A more fruitful rescue of the postmodern might be to look upon Denis as an eclectic filmmaker, a director who changes style rapidly from one film to the next to serve the subject of her narrative, the complete opposite of someone like Philippe Garrel who makes the same film, often brilliantly, over and over again. In Beau travail Denis uses a lot of wide shots on a broad canvas and, at times, an array of different formal compositions. The intense warmth and sensuality of the filmic look contrast with the glacial de-familiarising compositions of Trouble Every Day. Yet both are measured: both serve a clear and effective purpose. By contrast, the camerawork of Nénette et Boni (1996) had been intimate and textural, as it was to be later in Vendredi soir. Here she departs from both her previous features, using close-in hand-held camera for traffic jam exteriors and the love-making interiors, a hotel bedroom mise en scène that is highly kinetic yet has a painterly impressionistic feel. The look of the film is also, as Beugnet notes, comparable to the photographic Paris of Robert Doisneau. Not only is there a different style for each feature, it is often impossible to guess from Denis’ previous work what moves she will use next. This would separate her from most directors of the previous generation but place her closest to Rivette among her predecessors or François Ozon among her successors. (Or indeed to Gaspar Noé, who chooses contrasting visual styles for Seul contre tous [1992] and Irréversible [2002].) Yet her willingness to experiment so boldly within the narrative feature without ever being pretentious, without ever losing hold of intelligibility, makes Denis, thankfully, difficult to predict.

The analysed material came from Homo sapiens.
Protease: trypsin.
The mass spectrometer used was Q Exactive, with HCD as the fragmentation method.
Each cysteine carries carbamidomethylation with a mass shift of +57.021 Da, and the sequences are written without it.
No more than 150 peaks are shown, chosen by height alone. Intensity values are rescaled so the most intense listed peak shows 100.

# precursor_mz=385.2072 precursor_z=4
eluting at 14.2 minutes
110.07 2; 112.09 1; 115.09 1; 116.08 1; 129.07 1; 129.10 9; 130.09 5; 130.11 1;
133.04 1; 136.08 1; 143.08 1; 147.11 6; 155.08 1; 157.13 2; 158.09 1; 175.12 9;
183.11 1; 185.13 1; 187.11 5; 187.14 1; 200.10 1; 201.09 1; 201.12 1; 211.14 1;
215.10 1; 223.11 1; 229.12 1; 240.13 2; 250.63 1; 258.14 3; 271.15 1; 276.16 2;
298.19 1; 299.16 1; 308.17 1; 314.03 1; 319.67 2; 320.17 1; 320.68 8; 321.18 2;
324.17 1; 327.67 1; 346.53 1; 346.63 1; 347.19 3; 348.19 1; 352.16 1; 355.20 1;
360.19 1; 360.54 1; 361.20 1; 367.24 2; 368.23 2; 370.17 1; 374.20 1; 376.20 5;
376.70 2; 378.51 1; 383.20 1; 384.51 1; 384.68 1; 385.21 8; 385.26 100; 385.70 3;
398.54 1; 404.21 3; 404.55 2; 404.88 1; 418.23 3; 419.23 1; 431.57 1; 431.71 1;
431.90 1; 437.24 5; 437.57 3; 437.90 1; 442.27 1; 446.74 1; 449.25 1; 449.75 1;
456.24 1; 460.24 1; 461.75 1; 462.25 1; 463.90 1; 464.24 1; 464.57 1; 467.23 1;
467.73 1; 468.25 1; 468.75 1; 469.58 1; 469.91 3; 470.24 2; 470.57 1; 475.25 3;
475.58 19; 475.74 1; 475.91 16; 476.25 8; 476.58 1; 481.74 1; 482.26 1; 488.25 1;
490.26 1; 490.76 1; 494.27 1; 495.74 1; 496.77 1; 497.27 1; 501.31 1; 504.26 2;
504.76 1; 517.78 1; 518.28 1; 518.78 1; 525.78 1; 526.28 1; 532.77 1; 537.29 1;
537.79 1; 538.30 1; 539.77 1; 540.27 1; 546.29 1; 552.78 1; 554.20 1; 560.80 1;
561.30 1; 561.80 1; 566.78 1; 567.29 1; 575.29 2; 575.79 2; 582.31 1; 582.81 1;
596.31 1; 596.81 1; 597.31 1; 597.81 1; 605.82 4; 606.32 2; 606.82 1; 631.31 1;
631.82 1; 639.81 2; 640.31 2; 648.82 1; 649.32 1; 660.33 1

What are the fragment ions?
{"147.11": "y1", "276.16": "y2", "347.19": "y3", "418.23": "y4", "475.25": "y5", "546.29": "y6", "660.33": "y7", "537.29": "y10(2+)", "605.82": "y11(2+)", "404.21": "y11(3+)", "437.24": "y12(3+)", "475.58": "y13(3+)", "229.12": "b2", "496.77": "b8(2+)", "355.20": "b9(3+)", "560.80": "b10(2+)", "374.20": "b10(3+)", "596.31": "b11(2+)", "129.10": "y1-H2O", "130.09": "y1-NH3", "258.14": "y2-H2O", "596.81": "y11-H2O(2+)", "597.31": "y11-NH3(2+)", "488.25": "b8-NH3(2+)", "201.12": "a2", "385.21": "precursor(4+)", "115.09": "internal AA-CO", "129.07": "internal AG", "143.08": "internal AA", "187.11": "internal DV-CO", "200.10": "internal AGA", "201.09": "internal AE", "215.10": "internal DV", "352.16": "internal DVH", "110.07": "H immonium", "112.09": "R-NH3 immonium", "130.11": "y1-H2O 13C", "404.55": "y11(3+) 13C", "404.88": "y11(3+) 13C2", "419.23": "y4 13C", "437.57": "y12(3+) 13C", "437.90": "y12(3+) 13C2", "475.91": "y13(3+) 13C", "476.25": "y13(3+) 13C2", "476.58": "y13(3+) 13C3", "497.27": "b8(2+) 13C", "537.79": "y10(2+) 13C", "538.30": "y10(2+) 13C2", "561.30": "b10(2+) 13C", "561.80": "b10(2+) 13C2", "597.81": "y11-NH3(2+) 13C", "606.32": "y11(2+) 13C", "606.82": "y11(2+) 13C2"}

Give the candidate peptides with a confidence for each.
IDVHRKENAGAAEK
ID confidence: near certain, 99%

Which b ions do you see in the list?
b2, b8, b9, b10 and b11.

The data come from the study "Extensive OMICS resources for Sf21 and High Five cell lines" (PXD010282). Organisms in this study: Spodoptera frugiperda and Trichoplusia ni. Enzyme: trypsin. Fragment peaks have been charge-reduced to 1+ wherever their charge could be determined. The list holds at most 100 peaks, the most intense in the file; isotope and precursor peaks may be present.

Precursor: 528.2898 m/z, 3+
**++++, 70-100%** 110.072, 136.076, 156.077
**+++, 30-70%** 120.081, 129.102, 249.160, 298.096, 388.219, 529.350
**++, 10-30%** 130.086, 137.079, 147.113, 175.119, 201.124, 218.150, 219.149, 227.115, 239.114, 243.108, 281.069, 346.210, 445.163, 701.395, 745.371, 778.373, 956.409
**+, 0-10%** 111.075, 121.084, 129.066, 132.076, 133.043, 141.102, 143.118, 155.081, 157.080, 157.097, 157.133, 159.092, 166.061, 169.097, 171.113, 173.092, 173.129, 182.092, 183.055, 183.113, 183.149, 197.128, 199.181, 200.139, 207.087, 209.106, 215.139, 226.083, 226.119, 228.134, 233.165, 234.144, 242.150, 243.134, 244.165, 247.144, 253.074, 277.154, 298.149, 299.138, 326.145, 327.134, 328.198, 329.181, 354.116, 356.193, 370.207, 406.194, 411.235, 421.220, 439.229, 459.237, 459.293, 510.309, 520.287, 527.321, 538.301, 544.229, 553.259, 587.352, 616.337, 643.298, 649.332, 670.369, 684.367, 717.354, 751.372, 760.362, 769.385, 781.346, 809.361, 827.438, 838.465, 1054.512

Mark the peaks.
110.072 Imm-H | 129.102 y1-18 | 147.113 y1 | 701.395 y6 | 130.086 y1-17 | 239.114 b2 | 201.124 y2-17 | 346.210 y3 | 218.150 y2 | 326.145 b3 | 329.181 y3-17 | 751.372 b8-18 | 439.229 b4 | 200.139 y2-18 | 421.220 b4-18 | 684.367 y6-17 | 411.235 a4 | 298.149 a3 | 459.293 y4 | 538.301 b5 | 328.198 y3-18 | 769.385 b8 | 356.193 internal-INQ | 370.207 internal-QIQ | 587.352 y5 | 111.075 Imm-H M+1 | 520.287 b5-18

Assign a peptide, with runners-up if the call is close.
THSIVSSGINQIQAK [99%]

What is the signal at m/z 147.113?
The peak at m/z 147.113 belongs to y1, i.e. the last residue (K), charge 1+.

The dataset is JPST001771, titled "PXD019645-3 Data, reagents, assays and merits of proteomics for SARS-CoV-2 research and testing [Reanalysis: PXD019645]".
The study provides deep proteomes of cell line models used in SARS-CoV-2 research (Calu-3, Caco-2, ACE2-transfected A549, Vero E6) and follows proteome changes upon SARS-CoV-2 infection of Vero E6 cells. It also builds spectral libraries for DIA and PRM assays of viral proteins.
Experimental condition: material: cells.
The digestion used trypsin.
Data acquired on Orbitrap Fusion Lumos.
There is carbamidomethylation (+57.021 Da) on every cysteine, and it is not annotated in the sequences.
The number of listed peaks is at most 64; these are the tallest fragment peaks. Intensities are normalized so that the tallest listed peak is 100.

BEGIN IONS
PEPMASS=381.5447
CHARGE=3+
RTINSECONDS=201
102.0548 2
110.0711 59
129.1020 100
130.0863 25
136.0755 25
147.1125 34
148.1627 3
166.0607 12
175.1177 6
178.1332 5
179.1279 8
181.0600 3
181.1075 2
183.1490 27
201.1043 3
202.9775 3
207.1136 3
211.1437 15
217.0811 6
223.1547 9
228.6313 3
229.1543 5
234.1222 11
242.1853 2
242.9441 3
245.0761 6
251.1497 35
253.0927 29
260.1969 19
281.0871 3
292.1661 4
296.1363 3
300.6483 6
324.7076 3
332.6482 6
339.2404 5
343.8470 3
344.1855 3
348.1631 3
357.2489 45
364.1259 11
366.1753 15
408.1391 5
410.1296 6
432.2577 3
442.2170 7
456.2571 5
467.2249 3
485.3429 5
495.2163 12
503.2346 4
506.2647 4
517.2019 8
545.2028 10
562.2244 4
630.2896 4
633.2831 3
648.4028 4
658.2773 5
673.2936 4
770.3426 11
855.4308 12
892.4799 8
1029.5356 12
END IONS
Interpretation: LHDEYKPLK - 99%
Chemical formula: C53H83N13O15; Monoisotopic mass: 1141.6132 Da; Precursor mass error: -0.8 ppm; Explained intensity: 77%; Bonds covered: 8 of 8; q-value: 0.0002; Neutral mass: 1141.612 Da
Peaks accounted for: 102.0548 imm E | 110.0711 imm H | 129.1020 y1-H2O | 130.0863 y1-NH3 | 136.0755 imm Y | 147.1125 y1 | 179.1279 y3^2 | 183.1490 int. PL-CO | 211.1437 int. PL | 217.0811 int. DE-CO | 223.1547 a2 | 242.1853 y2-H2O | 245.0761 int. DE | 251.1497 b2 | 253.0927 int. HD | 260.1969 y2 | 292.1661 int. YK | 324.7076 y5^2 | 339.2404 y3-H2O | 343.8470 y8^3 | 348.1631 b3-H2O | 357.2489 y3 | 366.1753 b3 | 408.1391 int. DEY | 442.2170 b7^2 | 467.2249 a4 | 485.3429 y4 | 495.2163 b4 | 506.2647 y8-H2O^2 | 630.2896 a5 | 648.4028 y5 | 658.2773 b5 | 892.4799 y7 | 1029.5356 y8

At the same time Denis is part of the cinema of the body that Deleuze had identified as a distinctive sequel to the new wave in the work of Eustache, Garrel, Akerman, Doillon and Pialat. And yet she is also unlike any of them, in their static shot aesthetics, because of Agnès Godard’s virtuoso camerawork, which always possesses a labile sensuality. At times throughout her work, close hand-held shots make the camera something of an intimate travelling companion that wants not only to record but also to absorb the texture of the face or figure it observes. The visual effect is akin to a musical fugue or jazz improvisation. Perhaps Beugnet overlooks Denis’ place in this wider movement of post-new wave cinema, since she is more concerned to make a comparison with Denis’ contemporary, Catherine Breillat. Yet Denis’ cinema is more fascinating and mysterious because it is less explicit. Her work, you could say, explores the continuing enigma of the human body. A good part of the way in which she does this is through her “formal experimentation”, to use Beugnet’s apt phrase. But Beugnet also notes that this enhances her cinematic vision of otherness and her explorations of transgression. It is never sterile or excessive: it never betrays her kinship with humanity in general. Thus Beugnet concludes with Denis’ own perceptive comment on her continual ambition “to plunge through an aesthetic construct, towards a more profound, more mysterious dimension” (200).